And free enterprise is not some idealistic dream. It alone is the proven system of widespread freedom and economic opportunity in mankind’s history. Free enterprise is the basis of most real and lasting freedom everywhere, whether people have recognized it as such or not. Even where capitalism has gotten credit for freedom and prosperity, the truth is that free enterprise was the actual source of success.

As free enterprise goes, so goes freedom—in every nation of the globe, and through every epoch of human history. It has seldom received its due, but it has been at work wherever freedom existed, spreading opportunity from behind the scenes.

It is now time to give free enterprise a bigger chance, to at the very least see what it stands for on its own, how it differs from capitalism, and what it promises for those who implement it in their society. This is a book about freedom, and the reality that the actual principles and processes underpinning all human freedom are found in free enterprise.

One thing the new leadership in Washington, and the people, need to clearly remember is this:

To the exact extent that free enterprise (not crony capitalism) flourishes in the 21st Century, we will see real freedom expanding its blessings in America and in the world.

 

(Note to Reader: This post is part of an upcoming new book by Oliver DeMille, entitled: Free Enterprise versus Capitalism: Battle for the Future of Freedom. Look for Part Two of this report, which will provide more details on this great hidden battle of our time, in another post coming soon.)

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THE REAL BATTLE OF OUR TIMES

October 26th, 2016 // 6:40 am @

And the Real Need in the 2016 Election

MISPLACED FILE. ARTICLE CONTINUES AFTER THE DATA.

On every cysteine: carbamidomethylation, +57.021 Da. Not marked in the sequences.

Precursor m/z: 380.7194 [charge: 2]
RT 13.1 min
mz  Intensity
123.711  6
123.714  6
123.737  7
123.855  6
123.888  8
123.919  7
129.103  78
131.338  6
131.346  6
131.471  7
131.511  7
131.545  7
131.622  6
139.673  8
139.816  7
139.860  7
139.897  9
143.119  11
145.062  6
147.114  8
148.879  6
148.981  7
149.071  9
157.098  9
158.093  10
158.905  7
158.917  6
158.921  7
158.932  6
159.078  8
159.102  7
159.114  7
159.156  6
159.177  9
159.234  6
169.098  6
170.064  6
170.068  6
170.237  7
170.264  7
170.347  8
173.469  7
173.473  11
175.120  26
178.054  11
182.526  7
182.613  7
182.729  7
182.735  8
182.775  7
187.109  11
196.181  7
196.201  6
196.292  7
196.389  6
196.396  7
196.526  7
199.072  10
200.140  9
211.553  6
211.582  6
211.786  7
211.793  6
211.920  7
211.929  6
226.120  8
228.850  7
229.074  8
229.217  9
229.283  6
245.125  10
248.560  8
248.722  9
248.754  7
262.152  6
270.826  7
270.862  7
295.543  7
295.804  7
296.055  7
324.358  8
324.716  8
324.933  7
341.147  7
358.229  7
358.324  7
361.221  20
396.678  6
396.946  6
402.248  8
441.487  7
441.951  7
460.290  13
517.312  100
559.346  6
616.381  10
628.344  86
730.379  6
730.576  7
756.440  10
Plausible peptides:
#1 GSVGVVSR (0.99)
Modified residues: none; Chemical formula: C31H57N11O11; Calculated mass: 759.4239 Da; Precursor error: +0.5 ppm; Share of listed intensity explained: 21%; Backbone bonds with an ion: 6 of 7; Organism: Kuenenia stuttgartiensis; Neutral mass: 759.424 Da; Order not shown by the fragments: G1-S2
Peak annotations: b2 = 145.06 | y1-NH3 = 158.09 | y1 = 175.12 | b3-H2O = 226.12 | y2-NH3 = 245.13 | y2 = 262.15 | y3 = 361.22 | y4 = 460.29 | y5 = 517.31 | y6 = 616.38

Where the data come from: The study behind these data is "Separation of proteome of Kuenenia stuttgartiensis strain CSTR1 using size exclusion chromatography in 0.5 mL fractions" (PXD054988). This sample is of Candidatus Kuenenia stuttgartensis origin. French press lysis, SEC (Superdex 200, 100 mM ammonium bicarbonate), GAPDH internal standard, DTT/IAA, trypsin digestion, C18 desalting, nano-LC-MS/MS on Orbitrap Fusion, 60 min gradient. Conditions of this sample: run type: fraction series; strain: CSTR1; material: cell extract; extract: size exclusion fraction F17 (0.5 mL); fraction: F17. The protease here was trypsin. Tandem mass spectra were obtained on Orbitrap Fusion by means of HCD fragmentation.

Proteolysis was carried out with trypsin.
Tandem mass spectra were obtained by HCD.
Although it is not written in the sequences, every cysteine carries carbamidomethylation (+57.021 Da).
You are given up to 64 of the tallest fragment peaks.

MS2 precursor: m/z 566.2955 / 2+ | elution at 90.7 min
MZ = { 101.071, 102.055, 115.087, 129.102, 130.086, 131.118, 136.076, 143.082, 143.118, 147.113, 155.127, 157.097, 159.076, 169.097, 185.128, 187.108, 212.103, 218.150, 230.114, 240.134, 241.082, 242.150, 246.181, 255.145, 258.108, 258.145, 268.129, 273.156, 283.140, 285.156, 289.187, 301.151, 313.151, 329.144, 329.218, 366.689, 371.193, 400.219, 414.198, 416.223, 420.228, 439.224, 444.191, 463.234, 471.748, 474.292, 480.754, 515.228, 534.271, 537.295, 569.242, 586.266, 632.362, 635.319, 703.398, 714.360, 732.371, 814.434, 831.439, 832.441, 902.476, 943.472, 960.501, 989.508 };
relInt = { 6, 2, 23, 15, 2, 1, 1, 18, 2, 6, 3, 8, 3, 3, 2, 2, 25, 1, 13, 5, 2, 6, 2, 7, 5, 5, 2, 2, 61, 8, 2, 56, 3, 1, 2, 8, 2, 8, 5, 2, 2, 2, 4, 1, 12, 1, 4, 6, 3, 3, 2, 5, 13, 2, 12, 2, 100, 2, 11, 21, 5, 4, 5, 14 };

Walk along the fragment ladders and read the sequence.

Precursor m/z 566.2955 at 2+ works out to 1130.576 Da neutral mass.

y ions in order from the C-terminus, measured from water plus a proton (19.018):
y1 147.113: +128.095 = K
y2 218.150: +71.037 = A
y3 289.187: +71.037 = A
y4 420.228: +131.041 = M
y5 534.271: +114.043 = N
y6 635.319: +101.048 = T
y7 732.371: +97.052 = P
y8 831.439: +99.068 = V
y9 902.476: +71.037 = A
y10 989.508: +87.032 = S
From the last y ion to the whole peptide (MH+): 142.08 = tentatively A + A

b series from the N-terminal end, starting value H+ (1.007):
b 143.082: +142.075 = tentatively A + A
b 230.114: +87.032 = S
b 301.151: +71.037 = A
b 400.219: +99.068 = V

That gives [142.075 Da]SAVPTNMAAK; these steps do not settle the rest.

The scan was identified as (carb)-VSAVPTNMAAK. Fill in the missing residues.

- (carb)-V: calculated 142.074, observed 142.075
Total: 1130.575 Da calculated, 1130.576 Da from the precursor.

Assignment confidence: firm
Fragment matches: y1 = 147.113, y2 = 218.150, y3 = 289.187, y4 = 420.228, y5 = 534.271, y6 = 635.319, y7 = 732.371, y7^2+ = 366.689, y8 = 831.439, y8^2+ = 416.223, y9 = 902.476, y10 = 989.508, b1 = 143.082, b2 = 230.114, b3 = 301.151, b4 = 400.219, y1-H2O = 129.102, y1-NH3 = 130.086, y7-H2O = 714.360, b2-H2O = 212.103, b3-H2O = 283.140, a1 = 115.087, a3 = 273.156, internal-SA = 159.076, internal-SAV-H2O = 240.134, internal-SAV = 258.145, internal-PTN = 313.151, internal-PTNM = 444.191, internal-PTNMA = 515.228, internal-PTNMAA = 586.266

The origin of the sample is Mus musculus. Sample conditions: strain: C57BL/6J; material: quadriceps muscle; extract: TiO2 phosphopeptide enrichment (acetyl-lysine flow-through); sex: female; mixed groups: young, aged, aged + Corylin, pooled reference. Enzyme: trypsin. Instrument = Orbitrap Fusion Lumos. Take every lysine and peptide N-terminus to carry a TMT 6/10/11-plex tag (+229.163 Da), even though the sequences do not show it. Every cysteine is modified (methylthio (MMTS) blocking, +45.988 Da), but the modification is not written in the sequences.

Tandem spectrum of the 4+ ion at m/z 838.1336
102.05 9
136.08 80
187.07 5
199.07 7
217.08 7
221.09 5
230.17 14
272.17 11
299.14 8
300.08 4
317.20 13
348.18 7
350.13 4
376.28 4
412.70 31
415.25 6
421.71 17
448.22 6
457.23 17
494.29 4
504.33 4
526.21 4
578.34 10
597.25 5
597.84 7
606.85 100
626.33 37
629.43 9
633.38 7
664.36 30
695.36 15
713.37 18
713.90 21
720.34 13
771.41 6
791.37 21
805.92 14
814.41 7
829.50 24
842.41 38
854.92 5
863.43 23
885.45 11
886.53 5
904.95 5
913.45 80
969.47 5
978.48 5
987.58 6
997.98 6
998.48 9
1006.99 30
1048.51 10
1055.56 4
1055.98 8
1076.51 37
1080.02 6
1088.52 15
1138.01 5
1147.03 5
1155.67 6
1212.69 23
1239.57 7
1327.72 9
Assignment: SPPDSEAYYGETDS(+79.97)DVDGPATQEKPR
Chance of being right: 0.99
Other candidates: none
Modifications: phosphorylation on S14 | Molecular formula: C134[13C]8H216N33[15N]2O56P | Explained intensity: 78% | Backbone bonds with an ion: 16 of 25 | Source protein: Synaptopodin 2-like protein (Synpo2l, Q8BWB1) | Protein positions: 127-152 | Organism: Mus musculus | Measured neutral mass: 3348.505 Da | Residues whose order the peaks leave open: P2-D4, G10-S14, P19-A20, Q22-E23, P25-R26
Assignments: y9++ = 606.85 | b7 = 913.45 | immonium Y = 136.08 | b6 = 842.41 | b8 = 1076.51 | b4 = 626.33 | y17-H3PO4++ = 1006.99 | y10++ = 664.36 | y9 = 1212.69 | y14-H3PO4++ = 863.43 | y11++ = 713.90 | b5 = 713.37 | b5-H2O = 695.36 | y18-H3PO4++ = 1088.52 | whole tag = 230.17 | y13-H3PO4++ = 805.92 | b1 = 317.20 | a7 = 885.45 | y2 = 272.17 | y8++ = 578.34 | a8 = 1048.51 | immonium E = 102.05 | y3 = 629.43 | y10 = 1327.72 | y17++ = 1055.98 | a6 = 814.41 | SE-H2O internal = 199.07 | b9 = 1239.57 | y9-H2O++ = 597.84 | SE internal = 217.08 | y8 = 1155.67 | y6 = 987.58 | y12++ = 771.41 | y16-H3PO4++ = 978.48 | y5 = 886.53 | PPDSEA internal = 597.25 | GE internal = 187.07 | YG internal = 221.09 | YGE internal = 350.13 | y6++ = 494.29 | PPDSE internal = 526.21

Vital Point #1

congressWe need a Congress that will finally stand up for the American people and get serious about adopting policies that bring a more genuinely free—and therefore booming—economy.

While the mainstream media focuses on the presidential election, the real battle will be for Congress. Even some members of Congress argue that winning the White House for their party will make all the difference—but that’s only true if the next Congress remains weakly afraid to take on the Oval Office and use the power of the purse to put our economy back on track. The American framers set up the Constitution with exactly this in mind: a strong Congress that keeps the president in check.

Many people consider this election one of the most important of our generation. And it is, but not because of the presidential contest. Put simply:

Regardless of who wins the White House this year, the real issue will be whether we have a weak Congress who lets the executive branch keep increasing spending and decreasing freedoms—or a strong Congress that understands what the Framers intended and uses their Constitutional powers to get our economy back to true free enterprise.

Freedom is protected-2No matter who becomes president, this one issue will determine our future.

The voters need to understand this, and keep their eye on the ball. This is extremely important.

The two things the next president will do that are near this level of importance are 1) to appoint new members of the Supreme Court, and, 2) heaven forbid, to deal with a major national security problem. So, obviously, the executive election matters as well. But without the right Congress, we’re in for major decline in the coming years—no matter who occupies the Oval Office.

Vital Point #2